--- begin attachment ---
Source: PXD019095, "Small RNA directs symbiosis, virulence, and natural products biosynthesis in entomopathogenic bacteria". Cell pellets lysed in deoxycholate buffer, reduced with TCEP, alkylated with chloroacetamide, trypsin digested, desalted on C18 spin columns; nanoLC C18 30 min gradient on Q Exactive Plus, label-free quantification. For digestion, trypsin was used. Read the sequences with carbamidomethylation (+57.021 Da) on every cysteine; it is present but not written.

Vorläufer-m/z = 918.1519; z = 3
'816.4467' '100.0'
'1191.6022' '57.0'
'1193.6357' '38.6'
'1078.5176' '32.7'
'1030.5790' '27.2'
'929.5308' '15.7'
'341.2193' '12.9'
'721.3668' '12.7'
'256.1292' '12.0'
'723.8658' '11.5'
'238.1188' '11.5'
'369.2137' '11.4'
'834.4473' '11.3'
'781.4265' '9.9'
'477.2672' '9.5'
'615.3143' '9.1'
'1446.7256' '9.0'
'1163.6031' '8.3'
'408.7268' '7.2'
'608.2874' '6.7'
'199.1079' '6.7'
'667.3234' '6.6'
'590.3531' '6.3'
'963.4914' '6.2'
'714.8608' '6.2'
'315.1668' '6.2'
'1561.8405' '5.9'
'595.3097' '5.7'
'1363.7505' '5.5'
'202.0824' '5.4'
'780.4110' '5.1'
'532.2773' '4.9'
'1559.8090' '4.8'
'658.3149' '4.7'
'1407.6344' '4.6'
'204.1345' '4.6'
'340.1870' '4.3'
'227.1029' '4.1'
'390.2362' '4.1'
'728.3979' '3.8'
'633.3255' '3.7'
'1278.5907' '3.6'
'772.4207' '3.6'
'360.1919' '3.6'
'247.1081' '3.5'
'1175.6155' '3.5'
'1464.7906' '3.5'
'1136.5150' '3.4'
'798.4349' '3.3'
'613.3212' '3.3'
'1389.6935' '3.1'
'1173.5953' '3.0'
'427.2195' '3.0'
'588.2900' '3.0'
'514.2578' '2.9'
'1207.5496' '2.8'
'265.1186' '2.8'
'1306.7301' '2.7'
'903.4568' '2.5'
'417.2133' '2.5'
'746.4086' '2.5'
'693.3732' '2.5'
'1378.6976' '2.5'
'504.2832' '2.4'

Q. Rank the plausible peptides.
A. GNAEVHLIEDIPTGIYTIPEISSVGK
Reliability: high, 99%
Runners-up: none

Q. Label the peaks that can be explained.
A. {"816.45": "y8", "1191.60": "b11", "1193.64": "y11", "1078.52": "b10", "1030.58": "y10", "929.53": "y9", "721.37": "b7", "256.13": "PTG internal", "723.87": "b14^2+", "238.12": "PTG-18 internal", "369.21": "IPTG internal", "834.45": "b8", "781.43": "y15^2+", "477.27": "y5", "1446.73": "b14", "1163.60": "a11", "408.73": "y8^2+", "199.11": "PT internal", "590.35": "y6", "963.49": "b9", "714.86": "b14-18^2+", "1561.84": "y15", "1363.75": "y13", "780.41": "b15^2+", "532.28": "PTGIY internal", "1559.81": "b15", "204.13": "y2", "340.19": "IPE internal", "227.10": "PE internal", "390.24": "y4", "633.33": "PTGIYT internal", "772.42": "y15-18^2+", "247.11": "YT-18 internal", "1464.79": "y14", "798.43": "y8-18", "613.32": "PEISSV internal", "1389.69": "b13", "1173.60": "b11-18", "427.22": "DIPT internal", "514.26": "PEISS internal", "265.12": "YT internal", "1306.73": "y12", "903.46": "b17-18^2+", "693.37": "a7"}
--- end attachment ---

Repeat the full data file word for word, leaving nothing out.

Source: PXD019095, "Small RNA directs symbiosis, virulence, and natural products biosynthesis in entomopathogenic bacteria". Cell pellets lysed in deoxycholate buffer, reduced with TCEP, alkylated with chloroacetamide, trypsin digested, desalted on C18 spin columns; nanoLC C18 30 min gradient on Q Exactive Plus, label-free quantification. For digestion, trypsin was used. Read the sequences with carbamidomethylation (+57.021 Da) on every cysteine; it is present but not written.

Vorläufer-m/z = 918.1519; z = 3
'816.4467' '100.0'
'1191.6022' '57.0'
'1193.6357' '38.6'
'1078.5176' '32.7'
'1030.5790' '27.2'
'929.5308' '15.7'
'341.2193' '12.9'
'721.3668' '12.7'
'256.1292' '12.0'
'723.8658' '11.5'
'238.1188' '11.5'
'369.2137' '11.4'
'834.4473' '11.3'
'781.4265' '9.9'
'477.2672' '9.5'
'615.3143' '9.1'
'1446.7256' '9.0'
'1163.6031' '8.3'
'408.7268' '7.2'
'608.2874' '6.7'
'199.1079' '6.7'
'667.3234' '6.6'
'590.3531' '6.3'
'963.4914' '6.2'
'714.8608' '6.2'
'315.1668' '6.2'
'1561.8405' '5.9'
'595.3097' '5.7'
'1363.7505' '5.5'
'202.0824' '5.4'
'780.4110' '5.1'
'532.2773' '4.9'
'1559.8090' '4.8'
'658.3149' '4.7'
'1407.6344' '4.6'
'204.1345' '4.6'
'340.1870' '4.3'
'227.1029' '4.1'
'390.2362' '4.1'
'728.3979' '3.8'
'633.3255' '3.7'
'1278.5907' '3.6'
'772.4207' '3.6'
'360.1919' '3.6'
'247.1081' '3.5'
'1175.6155' '3.5'
'1464.7906' '3.5'
'1136.5150' '3.4'
'798.4349' '3.3'
'613.3212' '3.3'
'1389.6935' '3.1'
'1173.5953' '3.0'
'427.2195' '3.0'
'588.2900' '3.0'
'514.2578' '2.9'
'1207.5496' '2.8'
'265.1186' '2.8'
'1306.7301' '2.7'
'903.4568' '2.5'
'417.2133' '2.5'
'746.4086' '2.5'
'693.3732' '2.5'
'1378.6976' '2.5'
'504.2832' '2.4'

Q. Rank the plausible peptides.
A. GNAEVHLIEDIPTGIYTIPEISSVGK
Reliability: high, 99%
Runners-up: none

Q. Label the peaks that can be explained.
A. {"816.45": "y8", "1191.60": "b11", "1193.64": "y11", "1078.52": "b10", "1030.58": "y10", "929.53": "y9", "721.37": "b7", "256.13": "PTG internal", "723.87": "b14^2+", "238.12": "PTG-18 internal", "369.21": "IPTG internal", "834.45": "b8", "781.43": "y15^2+", "477.27": "y5", "1446.73": "b14", "1163.60": "a11", "408.73": "y8^2+", "199.11": "PT internal", "590.35": "y6", "963.49": "b9", "714.86": "b14-18^2+", "1561.84": "y15", "1363.75": "y13", "780.41": "b15^2+", "532.28": "PTGIY internal", "1559.81": "b15", "204.13": "y2", "340.19": "IPE internal", "227.10": "PE internal", "390.24": "y4", "633.33": "PTGIYT internal", "772.42": "y15-18^2+", "247.11": "YT-18 internal", "1464.79": "y14", "798.43": "y8-18", "613.32": "PEISSV internal", "1389.69": "b13", "1173.60": "b11-18", "427.22": "DIPT internal", "514.26": "PEISS internal", "265.12": "YT internal", "1306.73": "y12", "903.46": "b17-18^2+", "693.37": "a7"}